To read or not to read—that is the question that many students ask themselves when it comes to doing their assigned reading for classes. Many instructors have noticed a decrease in the completion of assigned reading and find this decline concerning. But perhaps a more important question than if students are doing the reading (unfortunately, all too often the answer to that question is “no” (Baron and Mangen; Johnson)), is why students aren’t completing reading assignments, and how to encourage reading completion.

Why Students Aren’t Reading

According to one recent study, students do believe reading is important to understanding a subject (Gorzycki et al.); so why do these same students not complete the assigned reading in their subjects of study? Here are some of the main reasons that students report not doing their readings:

  • They don’t think it’s related to class success (Gorzycki et al.) or don’t feel it’s necessary if the instructor covers the content in lectures (Johnson).
  • Students feel they don’t have time, so they only do as much reading as they think they need to for a certain outcome (Johnson).
  • They want to get the grade rather than broaden understanding and knowledge more generally, especially when the reading is for a general education course instead of a course relating to their major (Gorzycki et al.).
  • Some students don’t understand what they read, and they are more likely to think reading unimportant if they also don’t think they are skilled readers (Gorzycki et al.).
  • They feel instructors are assigning too much reading (Gorzycki et al.).
  • The cost of textbooks is increasing (Baron and Mangen; Johnson).

How to Encourage Students to Do the Reading

Fortunately, there are ways to help encourage students to do their assigned readings. 

  1. To address student concerns about the relationship between reading and class success, instructors can tie reading to a grade—for example, by incorporating reading comprehension–style quizzes into their curricula (Johnson).
  2. To prevent skimming and doing only enough reading to ace a quiz, instructors can emphasize and find ways to grade higher-order skills in addition to factual recall (Johnson). These may include group discussions (either virtual or in-person), application-based assessments, or class discussions focused on prompts given to students in advance (Baron and Mangen; Gorzycki et al.).
  3. To aid in understanding, incorporate other media (such as videos)—just make sure the rigor related to assessing student comprehension of that media is at the same level as the rest of the course (Johnson).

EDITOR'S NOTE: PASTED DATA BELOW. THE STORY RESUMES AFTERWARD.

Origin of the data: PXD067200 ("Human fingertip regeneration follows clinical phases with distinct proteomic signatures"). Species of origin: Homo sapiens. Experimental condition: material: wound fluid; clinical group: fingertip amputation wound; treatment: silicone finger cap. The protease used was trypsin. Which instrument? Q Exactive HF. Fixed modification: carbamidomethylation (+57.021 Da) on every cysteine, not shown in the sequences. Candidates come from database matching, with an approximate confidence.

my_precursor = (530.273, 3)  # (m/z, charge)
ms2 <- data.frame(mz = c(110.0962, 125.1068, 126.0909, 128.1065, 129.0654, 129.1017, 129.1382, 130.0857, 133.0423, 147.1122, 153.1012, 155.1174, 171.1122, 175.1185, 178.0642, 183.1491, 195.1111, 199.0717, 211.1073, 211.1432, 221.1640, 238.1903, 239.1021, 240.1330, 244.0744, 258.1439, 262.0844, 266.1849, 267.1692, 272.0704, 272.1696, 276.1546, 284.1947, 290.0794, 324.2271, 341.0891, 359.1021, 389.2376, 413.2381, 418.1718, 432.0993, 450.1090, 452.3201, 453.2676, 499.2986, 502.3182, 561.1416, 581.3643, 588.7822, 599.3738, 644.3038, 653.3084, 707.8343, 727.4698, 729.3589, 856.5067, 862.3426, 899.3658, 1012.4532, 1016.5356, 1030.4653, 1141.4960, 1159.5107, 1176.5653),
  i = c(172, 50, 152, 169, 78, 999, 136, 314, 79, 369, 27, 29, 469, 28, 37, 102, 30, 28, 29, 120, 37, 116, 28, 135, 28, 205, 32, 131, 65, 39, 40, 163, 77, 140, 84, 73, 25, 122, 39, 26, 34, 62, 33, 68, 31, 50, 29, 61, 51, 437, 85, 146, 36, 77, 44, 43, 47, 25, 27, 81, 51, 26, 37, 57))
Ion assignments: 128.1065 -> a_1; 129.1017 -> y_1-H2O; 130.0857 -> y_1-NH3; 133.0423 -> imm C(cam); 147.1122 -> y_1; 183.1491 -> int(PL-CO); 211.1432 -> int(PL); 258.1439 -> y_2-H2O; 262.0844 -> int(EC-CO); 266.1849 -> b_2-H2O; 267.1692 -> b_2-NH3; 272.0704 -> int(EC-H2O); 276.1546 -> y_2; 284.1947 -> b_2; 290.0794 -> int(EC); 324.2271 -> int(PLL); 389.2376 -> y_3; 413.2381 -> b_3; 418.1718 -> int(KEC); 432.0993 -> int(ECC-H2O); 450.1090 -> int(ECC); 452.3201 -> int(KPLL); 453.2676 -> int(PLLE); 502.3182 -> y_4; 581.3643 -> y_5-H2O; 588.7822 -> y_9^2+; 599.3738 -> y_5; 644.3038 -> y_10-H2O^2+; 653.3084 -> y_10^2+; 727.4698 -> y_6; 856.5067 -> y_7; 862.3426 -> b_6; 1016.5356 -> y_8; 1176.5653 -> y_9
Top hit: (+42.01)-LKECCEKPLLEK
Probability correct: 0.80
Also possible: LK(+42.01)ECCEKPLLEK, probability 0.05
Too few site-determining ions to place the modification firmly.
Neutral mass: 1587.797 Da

4. To address constraints on students’ time, instructors may want to carefully consider the amount of reading students are assigned. Assign enough to challenge students and convey important information, but consider trimming excess to ensure that the course can “focus on in-depth analysis” (Baron and Mangen).
  5. To reduce monetary strain, instructors may focus on digital resources and other less expensive alternatives to full books. (Baron and Mangen).

Instructors understand the importance of reading, and here at MyEducator, we do too! To help instructors understand their students’ engagement we have several analytics tools, including tools for tracking reading, video, and assignment completion. We also offer auto-graded assessments that can be tailored to each instructor’s desired outcomes—ranging from factual recall to concept application. To see more about how analytics work on the MyEducator platform, visit our “How Do I Use MyEducator Analytics?” page. Our affordable resources just might be the right tool to help your students succeed.

Infographic detailing student complaints and corresponding strategies to encourage them to do the reading

Sources

Baron, Naomi S., and Mangen, Anne. “Doing the Reading: The Decline of Long Long-Form Reading in Higher Education.” Poetics Today 42, no. 2 (1 June 2021): 253–279. https://doi-org.ezproxy.lib.utah.edu/10.1215/03335372-8883248

Gorzycki, Meg, Desa, Geoffrey, Howard, Pamela J., and Allen, Diane D. “‘Reading Is Important,’ but ‘I Don’t Read’: Undergraduates’ Experiences with Academic Reading.” Journal of Adolescent & Adult Literacy 63, no. 5 (26 September 2019): 499–508. https://doi-org.ezproxy.lib.utah.edu/10.1002/jaal.1020

Johnson, Steven. “The Fall, and Rise, of Reading.” The Chronicle of Higher Education 65, no. 31 (26 April 2019): 15–21. https://link.gale.com/apps/doc/A604327689/AONE?u=marriottlibrary&sid=bookmark-AONE&xid=a4150975